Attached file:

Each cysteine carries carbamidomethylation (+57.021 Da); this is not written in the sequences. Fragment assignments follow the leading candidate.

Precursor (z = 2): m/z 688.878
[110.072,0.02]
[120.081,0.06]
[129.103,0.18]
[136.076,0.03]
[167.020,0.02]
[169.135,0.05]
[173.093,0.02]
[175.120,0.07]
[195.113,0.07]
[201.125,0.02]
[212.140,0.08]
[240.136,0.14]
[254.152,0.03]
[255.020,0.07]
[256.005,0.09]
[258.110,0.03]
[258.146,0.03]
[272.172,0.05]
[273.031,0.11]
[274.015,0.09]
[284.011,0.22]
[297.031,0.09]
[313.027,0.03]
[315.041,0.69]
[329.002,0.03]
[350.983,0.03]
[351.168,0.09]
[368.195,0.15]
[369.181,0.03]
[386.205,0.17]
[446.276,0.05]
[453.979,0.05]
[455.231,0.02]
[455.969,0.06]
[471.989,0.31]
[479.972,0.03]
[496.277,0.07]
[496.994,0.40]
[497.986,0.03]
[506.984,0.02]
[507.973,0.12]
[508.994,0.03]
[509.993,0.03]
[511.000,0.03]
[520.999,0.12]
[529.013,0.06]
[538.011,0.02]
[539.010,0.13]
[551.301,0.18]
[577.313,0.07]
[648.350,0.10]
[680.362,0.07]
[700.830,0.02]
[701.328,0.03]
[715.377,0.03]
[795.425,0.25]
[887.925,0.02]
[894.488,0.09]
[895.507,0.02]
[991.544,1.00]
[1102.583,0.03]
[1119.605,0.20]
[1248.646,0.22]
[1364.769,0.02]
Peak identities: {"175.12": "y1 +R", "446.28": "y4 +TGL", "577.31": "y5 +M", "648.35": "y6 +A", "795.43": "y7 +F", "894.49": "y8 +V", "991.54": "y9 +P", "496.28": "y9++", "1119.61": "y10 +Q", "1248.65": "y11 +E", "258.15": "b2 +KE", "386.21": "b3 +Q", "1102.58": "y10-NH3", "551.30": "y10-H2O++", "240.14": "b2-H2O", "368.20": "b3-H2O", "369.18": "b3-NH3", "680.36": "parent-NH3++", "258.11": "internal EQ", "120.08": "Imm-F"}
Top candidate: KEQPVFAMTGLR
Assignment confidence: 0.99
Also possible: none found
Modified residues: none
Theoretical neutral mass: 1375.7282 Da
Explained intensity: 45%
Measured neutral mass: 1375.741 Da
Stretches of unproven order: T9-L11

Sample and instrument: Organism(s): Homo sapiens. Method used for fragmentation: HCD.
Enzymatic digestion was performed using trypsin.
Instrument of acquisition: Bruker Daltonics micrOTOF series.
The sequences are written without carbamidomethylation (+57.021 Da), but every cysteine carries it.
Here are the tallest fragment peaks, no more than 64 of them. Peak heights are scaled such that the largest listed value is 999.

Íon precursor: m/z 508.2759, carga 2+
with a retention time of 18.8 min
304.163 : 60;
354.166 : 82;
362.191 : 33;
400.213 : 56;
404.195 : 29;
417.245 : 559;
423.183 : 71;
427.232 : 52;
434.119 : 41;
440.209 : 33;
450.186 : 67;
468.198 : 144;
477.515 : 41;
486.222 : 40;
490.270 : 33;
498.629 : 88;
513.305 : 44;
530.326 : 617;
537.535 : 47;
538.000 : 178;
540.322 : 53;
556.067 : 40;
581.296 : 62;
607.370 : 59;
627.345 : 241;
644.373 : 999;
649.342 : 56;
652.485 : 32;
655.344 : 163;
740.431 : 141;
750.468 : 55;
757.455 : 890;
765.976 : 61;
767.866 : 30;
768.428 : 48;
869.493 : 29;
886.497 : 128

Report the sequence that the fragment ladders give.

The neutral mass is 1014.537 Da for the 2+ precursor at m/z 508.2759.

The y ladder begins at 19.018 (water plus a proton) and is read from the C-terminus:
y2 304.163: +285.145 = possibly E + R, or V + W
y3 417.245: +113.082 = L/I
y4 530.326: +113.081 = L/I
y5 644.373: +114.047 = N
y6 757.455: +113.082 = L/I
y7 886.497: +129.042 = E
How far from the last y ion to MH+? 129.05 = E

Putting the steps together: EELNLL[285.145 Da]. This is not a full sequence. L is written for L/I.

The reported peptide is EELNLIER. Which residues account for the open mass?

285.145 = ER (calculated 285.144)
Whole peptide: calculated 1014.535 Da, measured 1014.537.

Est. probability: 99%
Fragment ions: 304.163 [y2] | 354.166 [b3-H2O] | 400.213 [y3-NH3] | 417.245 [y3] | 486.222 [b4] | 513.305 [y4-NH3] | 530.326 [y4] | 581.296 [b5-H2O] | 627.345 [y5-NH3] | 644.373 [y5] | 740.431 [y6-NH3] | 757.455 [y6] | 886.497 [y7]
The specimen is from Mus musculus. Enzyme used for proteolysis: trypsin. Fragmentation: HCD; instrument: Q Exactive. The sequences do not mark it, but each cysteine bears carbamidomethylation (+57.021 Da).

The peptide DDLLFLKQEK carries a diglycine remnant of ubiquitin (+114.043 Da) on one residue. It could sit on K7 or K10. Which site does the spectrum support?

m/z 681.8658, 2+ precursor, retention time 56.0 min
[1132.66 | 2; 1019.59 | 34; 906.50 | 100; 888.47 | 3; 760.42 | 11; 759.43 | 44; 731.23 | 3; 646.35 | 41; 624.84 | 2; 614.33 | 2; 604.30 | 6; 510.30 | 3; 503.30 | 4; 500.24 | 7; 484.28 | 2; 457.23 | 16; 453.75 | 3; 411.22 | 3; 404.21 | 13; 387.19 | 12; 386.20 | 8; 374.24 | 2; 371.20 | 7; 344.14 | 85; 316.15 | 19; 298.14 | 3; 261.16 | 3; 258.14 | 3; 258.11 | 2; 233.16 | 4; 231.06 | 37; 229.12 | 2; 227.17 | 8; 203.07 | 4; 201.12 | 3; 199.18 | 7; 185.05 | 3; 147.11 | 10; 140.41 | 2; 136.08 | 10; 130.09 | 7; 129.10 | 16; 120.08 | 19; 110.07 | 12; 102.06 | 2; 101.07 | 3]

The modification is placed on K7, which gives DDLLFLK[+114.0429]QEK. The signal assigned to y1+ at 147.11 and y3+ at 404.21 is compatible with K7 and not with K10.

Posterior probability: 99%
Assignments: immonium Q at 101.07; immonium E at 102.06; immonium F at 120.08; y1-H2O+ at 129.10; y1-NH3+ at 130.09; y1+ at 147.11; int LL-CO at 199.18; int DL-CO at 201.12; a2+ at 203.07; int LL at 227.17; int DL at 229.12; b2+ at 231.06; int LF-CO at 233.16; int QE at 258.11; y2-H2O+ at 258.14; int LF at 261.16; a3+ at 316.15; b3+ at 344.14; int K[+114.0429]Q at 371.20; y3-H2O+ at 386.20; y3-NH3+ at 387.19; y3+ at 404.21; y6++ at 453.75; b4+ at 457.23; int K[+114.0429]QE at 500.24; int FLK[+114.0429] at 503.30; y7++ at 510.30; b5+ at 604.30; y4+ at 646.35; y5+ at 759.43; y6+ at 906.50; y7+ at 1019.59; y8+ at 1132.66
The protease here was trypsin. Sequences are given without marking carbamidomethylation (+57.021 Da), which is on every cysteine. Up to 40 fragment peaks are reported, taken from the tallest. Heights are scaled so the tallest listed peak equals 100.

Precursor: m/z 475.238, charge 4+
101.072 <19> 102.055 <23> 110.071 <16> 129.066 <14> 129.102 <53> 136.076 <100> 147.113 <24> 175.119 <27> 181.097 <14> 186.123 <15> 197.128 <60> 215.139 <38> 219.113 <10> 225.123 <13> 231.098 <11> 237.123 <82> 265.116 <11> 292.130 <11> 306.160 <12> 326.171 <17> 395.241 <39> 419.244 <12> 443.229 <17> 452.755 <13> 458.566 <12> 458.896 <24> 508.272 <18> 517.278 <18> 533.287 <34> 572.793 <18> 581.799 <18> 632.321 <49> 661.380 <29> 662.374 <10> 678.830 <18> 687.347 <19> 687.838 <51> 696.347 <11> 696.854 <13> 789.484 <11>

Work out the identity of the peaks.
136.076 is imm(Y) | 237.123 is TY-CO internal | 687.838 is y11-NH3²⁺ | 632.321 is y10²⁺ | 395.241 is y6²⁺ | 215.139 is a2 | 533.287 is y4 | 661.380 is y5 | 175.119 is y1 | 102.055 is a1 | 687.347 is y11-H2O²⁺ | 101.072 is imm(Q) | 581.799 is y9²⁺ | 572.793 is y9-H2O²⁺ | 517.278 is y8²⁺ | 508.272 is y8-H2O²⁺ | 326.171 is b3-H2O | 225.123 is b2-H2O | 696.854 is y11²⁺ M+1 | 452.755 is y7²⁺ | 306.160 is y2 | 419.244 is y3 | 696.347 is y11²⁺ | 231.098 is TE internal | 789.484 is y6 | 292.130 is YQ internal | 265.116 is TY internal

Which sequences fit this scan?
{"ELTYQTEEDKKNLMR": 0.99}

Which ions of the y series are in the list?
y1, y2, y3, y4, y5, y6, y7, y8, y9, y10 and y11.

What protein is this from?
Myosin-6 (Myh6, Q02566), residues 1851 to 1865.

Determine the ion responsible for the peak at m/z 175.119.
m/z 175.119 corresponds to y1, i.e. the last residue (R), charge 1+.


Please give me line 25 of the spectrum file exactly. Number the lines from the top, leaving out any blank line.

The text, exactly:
[313.027,0.03]